I have some seriously mixed feelings about this book. It’s difficult to read a book that has been as hyped as this one without being affected by your own high expectations, despite trying very hard not to be. I liked parts of it, but overall I found it to be a regurgitation of cliched YA fantasy tropes, pasted onto a fresh setting. The Goodreads summary is pretty accurate: this is basically the classic Hero’s Journey tale of Ye Olde Fantasy, complete with chosen one, sacred artifacts, gods and goddesses, and a magical destination. Which could have been fine, given that the setting is so original – in fact, the West African inspired setting was probably my favorite thing about the book. But despite this, everything else just fell flat for me.
However, just because I personally wasn’t wowed, doesn’t mean this book doesn’t have appeal. To be honest, you’ve got thousands of YA fantasy books out there that regurgitate the same plot over and over onto the same vaguely Anglo-French medieval setting and they do fine, so it’s nice to see something like this that features black and brown characters. It’s kind of like when people say, oh, paranormal/urban fantasy is over and done with, when POC haven’t gotten their chance at it yet. Just because white people have gotten all their shots at something doesn’t necessarily mean it’s been played out. I’m glad this book exists for POC teens to see themselves in the types of fantasies they have been reading about for years.
With that being said, I had a lot of problems with this book. I think the main reason I struggled with it was the writing style. It just felt very young; though the subject matter is mature, at times I felt like I was reading a middle grade book instead of a young adult book. The writing is incredibly melodramatic, littered with phrases like “something inside me broke” and “I let out a breath I didn’t know I was holding” and “I should have known you were the monster all along.” More than once I found myself cringing and rolling my eyes at just how Extra the writing was. Furthermore, even the expressed themes are presented in such a simplistic way, and the reader is beaten over the head with every little thing. I would recommend this to teens on the younger side of the spectrum, but I think more mature readers might not enjoy it as much.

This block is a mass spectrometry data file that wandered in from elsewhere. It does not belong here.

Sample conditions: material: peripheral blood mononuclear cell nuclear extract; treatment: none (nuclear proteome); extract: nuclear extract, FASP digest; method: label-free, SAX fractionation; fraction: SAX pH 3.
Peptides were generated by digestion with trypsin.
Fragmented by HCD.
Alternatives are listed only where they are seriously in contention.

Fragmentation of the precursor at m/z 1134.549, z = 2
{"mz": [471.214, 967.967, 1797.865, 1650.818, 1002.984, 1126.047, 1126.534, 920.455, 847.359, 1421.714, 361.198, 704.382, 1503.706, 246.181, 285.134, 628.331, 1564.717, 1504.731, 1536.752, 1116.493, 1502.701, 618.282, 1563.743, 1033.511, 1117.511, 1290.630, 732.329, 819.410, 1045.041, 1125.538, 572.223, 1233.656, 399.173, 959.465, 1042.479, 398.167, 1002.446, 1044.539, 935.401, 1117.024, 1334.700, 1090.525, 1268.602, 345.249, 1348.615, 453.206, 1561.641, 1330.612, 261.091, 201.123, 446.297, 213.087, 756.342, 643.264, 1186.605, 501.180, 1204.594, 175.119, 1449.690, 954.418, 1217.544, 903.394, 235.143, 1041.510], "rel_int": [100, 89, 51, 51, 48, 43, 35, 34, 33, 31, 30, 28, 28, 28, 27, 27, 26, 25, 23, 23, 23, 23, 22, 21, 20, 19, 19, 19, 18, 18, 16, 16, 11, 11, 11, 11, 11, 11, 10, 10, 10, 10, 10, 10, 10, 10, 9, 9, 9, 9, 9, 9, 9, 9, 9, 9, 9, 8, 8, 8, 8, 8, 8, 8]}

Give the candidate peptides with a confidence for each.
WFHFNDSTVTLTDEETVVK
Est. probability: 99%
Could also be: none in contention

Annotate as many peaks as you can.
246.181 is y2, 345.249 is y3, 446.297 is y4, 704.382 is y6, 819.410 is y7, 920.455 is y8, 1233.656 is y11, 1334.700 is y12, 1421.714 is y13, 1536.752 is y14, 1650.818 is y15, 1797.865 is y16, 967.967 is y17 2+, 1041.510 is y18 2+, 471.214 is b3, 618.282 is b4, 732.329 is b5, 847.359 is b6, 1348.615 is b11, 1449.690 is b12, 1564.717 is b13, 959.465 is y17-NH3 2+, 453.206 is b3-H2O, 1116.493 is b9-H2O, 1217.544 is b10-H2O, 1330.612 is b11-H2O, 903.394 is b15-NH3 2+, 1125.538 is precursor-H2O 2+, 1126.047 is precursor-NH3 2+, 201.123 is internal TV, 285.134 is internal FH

Another issue I had with the writing style is that it is written in first person present, which is probably my least favorite tense. It takes a really subtle hand to make first person present work, and this book’s writing is not in the least bit subtle. I also found it confusing at times, since there are three different POVs, all in first person present, and their voices are not all that different, so I often found myself forgetting whose perspective I was supposed to be in.
As for the plot, well, as I said, this is classic Hero’s Journey, played almost completely straight. So, Zelie is chosen by the gods to bring magic back to Orisha, and she goes on a journey that takes her to various places in the country to collect the sacred artifacts she needs to conduct the ritual that will return magic. Alongside her are Princess Amari, who has defected from her father, and Tzain, Zelie’s older brother. They are being pursued by Inan, the Prince and Amari’s elder brother who is determined to stop Zelie’s ritual. The plot is essentially a series of strung-together YA fantasy tropes maximized for commercial appeal, but the result is a narrative that lacks much depth. (One of those tropes is Enemies to Lovers, which features the Inexplicable Heterosexual Romance, in one of the weirdest character flip-flops I’ve ever seen. It was just…very abrupt and unbelievable.)